ftp://ftp.cert.org/pub/cert_advisories/CA-95:1 6.wu-ftpd.vul

 

 

 

Manager Description:

FTP is a protocol that allows files to be transferred between machines on the Internet. FTP servers listen for requests from FTP clients to transfer files, optionally requiring them to log in with a username and password. Many FTP servers can be configured to allow anyone on the Internet to transfer files from the server, as a means of publishing information and programs. This is called "anonymous FTP". Improperly configured anonymous FTP servers can be vulnerable to attack; more importantly, anonymous FTP servers frequently disclose sensitive information about the server and the organization managing it.

 

 

 

 

 

 

 

 

WWW Web Server Version

 

 

 

 

Risk Factor:

Low

 

 

 

Complexity:

Low

 

 

 

Popularity:

Widespread

 

 

 

Impact:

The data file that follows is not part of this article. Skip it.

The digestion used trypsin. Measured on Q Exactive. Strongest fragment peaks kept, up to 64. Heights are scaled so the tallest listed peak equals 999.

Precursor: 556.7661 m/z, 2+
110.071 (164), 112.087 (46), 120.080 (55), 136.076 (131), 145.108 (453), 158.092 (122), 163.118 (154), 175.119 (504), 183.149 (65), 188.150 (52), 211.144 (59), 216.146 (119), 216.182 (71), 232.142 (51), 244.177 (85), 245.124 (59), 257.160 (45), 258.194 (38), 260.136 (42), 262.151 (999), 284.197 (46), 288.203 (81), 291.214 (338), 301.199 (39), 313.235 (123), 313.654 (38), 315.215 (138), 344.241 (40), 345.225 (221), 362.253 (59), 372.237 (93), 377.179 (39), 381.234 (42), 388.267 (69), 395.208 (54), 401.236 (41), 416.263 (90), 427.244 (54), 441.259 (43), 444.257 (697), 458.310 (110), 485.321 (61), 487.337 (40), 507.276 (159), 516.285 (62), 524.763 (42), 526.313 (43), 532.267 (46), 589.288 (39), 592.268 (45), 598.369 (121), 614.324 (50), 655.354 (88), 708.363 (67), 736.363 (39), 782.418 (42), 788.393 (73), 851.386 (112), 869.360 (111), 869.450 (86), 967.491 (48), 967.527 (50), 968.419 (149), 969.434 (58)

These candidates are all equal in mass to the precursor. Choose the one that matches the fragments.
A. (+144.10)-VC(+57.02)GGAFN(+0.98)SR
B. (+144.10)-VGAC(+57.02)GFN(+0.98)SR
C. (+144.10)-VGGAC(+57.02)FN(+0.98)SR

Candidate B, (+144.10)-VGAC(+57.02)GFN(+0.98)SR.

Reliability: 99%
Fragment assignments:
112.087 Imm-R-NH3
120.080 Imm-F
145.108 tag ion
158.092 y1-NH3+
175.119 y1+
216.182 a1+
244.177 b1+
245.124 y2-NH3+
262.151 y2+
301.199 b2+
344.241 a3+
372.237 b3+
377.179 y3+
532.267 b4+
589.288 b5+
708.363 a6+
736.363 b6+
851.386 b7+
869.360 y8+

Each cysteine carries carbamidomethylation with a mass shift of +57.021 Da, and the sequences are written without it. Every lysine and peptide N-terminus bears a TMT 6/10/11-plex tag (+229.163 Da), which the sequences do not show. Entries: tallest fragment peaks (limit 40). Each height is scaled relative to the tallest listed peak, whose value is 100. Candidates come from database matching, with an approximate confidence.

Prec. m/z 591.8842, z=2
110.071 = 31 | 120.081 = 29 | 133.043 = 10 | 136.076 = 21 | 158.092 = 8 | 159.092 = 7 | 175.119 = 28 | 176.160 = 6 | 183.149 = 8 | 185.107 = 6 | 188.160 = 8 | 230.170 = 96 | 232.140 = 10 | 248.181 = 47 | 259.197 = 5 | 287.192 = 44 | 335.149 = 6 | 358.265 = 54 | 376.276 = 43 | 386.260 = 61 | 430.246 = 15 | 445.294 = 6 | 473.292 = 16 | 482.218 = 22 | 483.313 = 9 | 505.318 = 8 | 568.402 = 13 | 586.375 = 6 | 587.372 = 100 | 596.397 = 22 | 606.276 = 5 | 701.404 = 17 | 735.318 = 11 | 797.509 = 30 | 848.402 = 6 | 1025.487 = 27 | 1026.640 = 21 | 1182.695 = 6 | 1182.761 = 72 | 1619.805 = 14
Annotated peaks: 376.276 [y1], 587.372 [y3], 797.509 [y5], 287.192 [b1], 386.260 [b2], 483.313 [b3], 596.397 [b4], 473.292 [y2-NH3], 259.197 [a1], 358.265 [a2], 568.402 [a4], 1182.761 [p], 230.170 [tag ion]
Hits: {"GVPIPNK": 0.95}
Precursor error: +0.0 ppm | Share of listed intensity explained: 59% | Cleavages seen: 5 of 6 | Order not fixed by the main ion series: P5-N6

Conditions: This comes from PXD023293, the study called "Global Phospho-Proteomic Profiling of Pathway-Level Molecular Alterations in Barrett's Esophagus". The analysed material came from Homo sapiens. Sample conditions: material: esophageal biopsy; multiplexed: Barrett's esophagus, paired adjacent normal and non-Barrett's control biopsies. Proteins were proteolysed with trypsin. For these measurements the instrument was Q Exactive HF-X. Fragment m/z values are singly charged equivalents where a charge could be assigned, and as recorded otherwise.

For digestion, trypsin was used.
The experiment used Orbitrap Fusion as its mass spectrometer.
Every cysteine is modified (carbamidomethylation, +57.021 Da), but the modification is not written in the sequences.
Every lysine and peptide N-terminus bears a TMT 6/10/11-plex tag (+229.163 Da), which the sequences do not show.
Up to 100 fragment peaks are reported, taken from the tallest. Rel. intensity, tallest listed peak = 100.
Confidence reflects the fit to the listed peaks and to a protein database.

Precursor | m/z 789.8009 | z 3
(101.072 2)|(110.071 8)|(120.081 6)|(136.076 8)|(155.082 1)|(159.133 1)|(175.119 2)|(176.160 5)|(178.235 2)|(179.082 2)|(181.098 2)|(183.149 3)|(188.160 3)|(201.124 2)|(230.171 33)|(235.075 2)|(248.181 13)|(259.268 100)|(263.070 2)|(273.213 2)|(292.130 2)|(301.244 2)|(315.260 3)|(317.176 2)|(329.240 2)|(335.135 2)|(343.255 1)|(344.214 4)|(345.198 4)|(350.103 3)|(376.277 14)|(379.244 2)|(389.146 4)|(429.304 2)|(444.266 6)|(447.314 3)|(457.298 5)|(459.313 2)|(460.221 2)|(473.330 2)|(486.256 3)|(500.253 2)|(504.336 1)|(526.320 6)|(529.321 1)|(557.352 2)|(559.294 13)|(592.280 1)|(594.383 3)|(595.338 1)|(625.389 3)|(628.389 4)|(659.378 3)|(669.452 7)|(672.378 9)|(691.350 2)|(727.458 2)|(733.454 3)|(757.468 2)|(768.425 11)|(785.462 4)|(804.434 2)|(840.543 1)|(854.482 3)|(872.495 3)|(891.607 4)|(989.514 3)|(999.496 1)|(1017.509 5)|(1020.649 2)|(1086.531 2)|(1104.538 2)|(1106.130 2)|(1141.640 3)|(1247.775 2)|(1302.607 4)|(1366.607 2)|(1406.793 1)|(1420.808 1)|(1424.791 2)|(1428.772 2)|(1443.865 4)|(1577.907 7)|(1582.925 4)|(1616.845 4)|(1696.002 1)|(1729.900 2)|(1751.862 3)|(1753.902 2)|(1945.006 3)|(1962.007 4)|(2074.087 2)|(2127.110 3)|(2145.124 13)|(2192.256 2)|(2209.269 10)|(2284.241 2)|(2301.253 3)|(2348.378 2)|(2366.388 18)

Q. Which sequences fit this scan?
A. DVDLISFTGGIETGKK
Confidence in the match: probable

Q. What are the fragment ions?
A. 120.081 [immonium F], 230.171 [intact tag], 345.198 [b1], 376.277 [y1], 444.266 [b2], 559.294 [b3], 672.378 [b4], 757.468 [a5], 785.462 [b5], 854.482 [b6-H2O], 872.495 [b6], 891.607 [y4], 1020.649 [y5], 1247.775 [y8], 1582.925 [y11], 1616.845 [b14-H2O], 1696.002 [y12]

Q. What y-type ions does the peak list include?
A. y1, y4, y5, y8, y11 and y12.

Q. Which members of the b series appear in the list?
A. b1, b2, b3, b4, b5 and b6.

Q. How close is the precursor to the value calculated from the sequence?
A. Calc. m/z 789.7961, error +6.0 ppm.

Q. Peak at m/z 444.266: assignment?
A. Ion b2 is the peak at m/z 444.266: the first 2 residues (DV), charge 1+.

Intelligence

 

 

 

Root Cause:

Software Implementation Problems

 

 

 

Ease of Fix:

Difficult

 

 

 

Description:

This check returns the version of WWW server running on the remote host, if it is available.

 

 

 

Security Concerns:

Ensure that you are running the most current version of your web server software. An attacker can use the version information from your web server to determine if there are any known vulnerabilities present. To see if your web server gives this information, from a telnet window, try connecting to port 80 (or whatever port your web server is running on). Then issue a command such as:
 GET / HTTP/1.0
 The beginning of the reply from the server (in this case a proxy server) may have the server information in it, generally with a "Server:"  heading line. In the case below, we see that the proxy server is version 3.5 of Netscape's proxy server.
 HTTP/1.0 200 OK
 Proxy-agent: Netscape-Proxy/3.5
 Date: Fri, 18 Sep 1998 06:41:01 GMT
 Accept-ranges: bytes
 Last-modified: Fri, 31 Jul 1998 19:23:47 GMT
Content-length: 939
Content-type: application/x-ns-proxy-autoconfig
Microsoft-IIS/4.0

 

 

 

 

 

 

 

 

FTP - ports opened in sequential order

 

 

 

 

Risk Factor:

Medium

 

 

 

Complexity:

Medium

 

 

 

Popularity:

Obscure

 

 

 

Impact: